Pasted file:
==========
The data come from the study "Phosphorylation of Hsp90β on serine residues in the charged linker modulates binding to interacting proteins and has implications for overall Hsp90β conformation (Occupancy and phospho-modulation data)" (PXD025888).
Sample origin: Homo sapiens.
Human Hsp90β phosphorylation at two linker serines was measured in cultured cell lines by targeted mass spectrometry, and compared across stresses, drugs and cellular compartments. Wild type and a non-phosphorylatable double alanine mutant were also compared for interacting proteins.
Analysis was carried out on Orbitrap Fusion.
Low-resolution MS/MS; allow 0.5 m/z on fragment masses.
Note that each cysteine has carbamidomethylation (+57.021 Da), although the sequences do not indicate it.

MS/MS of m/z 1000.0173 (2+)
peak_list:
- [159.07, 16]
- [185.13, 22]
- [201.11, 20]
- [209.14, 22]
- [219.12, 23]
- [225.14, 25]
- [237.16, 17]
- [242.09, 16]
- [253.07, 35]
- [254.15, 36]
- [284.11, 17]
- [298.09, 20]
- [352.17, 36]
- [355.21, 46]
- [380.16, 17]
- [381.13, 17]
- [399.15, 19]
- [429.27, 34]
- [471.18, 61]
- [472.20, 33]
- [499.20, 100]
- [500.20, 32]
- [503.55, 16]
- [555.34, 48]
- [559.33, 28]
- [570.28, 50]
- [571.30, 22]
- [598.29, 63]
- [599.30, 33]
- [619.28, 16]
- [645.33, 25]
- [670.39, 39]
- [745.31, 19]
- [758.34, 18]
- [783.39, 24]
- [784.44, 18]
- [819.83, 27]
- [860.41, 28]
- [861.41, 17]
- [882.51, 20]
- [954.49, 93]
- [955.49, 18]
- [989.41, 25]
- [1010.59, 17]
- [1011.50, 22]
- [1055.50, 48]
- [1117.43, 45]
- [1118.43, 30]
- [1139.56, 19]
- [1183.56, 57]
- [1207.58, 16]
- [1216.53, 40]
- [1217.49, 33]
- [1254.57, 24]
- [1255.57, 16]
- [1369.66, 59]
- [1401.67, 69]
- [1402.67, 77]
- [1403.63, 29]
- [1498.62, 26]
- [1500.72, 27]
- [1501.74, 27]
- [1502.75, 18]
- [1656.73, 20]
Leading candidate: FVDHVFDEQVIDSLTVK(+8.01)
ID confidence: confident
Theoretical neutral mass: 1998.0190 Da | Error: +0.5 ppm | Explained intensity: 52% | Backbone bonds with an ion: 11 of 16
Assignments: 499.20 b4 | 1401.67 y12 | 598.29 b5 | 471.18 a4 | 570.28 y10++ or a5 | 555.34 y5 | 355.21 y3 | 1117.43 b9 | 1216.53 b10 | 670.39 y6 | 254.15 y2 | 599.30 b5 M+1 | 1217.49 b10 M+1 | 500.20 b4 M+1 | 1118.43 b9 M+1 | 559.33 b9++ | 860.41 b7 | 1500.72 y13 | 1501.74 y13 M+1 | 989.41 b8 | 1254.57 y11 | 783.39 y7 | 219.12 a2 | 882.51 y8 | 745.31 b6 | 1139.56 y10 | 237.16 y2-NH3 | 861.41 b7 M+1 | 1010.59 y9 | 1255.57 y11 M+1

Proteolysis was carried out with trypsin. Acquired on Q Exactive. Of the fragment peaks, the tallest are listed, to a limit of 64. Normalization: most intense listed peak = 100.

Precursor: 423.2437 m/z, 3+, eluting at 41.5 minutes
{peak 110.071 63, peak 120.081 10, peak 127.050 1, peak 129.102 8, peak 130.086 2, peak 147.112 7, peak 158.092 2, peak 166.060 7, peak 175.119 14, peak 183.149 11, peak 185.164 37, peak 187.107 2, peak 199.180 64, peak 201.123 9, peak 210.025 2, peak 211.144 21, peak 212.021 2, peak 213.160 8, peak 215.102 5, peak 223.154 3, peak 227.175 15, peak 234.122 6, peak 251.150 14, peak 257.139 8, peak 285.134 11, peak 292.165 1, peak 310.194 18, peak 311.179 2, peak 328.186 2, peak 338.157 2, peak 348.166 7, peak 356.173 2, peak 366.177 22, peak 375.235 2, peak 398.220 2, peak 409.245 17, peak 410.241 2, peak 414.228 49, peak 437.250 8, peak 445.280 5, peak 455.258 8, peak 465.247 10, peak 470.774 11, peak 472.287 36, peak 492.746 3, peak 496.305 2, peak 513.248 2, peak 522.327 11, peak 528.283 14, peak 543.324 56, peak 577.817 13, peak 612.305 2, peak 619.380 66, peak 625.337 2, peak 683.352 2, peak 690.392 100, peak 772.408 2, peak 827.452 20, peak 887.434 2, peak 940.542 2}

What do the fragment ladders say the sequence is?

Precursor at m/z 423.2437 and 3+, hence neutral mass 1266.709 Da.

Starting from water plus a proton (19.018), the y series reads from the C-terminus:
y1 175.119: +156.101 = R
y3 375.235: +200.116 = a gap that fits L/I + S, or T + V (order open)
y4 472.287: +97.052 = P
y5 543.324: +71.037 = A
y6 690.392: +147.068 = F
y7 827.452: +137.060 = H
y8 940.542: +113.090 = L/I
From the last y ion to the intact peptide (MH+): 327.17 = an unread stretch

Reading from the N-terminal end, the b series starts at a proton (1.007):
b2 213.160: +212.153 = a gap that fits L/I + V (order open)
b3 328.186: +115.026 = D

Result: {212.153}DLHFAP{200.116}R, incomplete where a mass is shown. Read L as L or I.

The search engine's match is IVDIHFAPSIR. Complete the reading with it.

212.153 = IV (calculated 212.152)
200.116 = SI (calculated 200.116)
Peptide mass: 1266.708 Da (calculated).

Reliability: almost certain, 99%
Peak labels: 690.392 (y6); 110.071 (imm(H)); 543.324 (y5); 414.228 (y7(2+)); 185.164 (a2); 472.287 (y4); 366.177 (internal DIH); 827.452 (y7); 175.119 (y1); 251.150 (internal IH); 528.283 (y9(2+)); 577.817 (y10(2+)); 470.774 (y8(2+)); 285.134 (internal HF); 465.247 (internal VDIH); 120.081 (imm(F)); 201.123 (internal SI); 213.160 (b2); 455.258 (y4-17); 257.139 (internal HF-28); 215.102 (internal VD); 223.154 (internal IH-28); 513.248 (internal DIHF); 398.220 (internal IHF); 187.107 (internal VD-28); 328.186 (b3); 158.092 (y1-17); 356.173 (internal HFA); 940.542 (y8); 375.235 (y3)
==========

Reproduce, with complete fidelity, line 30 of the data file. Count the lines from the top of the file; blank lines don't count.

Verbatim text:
- [500.20, 32]